Light and sound installation triumphs at Athens 2004 Olympics.
» Despite the complaints of some that the Olympics has become too commercial, or that it is really politics and nationalism disguised, at its honest best, the games celebrate sport and the accomplishments of athletes. It is also an opportunity for the host cities to introduce themselves to the world. A lot was at stake for Athens, the birthplace of the modern Olympiad, as it prepared to host the 2004 Summer Games. The city extended its imaging campaign beyond the realm of athletics to include culture and architecture with a program called 'Catch the Light: Routes through Athens.' Designed to introduce visitors to parts of the city beyond the Olympic venues, 'Catch the Light' celebrated Athens, past and present, and focused on the unique quality of light associated with the city. Nine international artists/design teams were invited to create interactive art installations along five prescribed walking routes through the historic center of the city. White Noise, White Light, created by architect and MIT faculty member J. Meejin Yoon with the help of a team of six young design and engineering professionals, interpreted the spirit of the city through light and sound.
Exclusive online content MOVIE: View this movie for a demonstration of the installation at night. (Please note: The file is large and will take a few minutes to download. It also requires QuickTime 5.0.)
Yoon was asked by the Look of the City Section of Athens 2004 to submit a proposal because of her interactive media work and a project she had created as a recipient of a 2002 Young Architects award from the Architectural League in New York City. Although she had never specifically worked with the medium of light before, because of her background in interactive installations she felt the Athens venue was a 'great opportunity to investigate lighting.'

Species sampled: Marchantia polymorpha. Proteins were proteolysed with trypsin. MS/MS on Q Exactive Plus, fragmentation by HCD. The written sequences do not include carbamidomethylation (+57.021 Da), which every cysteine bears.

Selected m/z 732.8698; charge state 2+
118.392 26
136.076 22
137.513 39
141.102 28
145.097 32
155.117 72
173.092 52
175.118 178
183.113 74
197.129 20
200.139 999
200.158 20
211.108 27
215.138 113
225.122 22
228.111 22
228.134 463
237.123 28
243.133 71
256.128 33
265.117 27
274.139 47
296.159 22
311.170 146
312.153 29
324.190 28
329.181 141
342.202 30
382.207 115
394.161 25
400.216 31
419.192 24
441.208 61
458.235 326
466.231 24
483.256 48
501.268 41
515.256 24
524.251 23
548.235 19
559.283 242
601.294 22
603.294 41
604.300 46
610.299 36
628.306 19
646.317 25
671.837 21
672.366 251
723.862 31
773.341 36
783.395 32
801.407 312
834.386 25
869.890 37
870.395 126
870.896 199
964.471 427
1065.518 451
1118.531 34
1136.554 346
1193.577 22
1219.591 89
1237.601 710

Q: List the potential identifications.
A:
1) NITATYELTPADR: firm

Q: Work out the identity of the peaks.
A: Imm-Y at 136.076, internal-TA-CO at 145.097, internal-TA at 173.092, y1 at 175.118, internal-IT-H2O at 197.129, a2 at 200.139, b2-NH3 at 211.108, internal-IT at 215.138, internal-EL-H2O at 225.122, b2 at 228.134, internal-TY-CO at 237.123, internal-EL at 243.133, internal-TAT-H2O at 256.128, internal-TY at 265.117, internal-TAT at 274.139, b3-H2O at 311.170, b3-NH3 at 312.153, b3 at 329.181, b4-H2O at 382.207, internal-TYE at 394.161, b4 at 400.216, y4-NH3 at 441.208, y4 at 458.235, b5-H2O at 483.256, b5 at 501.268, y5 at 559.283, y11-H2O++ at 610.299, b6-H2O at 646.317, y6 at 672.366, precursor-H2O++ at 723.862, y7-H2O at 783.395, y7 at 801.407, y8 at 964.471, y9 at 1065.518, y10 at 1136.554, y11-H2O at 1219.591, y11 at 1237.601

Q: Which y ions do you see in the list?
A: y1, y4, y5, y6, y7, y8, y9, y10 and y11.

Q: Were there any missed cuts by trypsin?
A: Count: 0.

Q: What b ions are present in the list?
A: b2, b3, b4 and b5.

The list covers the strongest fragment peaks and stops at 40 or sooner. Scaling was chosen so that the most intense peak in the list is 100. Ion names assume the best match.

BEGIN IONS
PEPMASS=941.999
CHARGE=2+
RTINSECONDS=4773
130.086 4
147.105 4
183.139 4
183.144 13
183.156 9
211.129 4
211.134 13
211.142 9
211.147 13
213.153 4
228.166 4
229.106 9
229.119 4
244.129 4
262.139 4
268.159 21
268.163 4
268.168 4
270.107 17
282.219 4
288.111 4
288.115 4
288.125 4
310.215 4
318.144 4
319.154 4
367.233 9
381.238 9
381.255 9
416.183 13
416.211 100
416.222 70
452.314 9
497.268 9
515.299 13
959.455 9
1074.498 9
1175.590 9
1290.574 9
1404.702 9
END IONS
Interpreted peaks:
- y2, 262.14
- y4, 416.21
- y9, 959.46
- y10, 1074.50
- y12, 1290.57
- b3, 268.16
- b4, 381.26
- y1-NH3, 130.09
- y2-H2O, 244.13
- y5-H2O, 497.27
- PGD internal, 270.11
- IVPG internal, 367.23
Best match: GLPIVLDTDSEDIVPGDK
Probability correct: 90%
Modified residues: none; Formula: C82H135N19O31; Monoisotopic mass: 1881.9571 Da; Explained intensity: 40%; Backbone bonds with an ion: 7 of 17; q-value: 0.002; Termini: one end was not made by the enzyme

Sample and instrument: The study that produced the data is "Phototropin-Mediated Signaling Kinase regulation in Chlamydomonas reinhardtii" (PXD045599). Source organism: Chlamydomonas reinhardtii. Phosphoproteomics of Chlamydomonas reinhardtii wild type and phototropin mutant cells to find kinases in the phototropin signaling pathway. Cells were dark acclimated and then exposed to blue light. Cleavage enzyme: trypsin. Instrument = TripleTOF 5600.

When Yoon submitted her proposal she knew her installation would be along the 'Listen to Athens' route, and she would be charged to consider the sounds of the city in its presentation. She explains, 'There are so many sounds in the city you hear unadulterated; I didn't want to just record the city and play it back without filtering it in some way. We wanted to achieve something that was poetic, quiet and powerful all at the same time.' The team generated its own white noise samples electronically, incorporating all sounds at all frequencies.
Located at the plaza at Dionysiou Areopagitou Street, which is in view of the Acropolis, as well as the Ancient Theater of Dionysus, the project is a 15-square-meter field of 4-foot-tall fiber optic 'light stalks' embedded in a 6-inch-high wooden platform. The light source for each stalk is comprised of three white LEDs, and the fiber, because it is pliant, yet resilient, carries the light through the rod to a silicone end-cap. The stems respond to pedestrian movement swaying, as visitors brush by. 'We wanted the installation to be a piece of artificial nature in the city, and we were interested in the relationship of the stalks to one's body as one moves through the field,' says Yoon. Initially illuminated at 40 percent, as people touch the stalks, they illuminate to a 100 percent output. Simultaneously, concealed speakers are activated to emit electronic sound samples. Collectively the sounds create an array of 'white noise' and visitors interact with the city in a way previously unimagined-as both a generator and manipulator of light, sound and space.
For Yoon, the experience of being in Athens and the interaction with the people and other artists was tremendous. 'The most amazing thing,' she says, 'was how public this project was. Everyone had an opinion, or advice on how we could improve the installation. That was great, listening to all the comments and misinterpretations. As an architect you never really stand by your building and watch people interact with it and make comments.'
She continues, 'One of the most incredible moments was the opening night when an elderly Greek woman came with roses for the entire project team and said, 'Thank you so much for bringing this to Athens. Thank you from the city''-which proves that art can be just as important as athletics in fostering cross-cultural communication. Elizabeth Donoff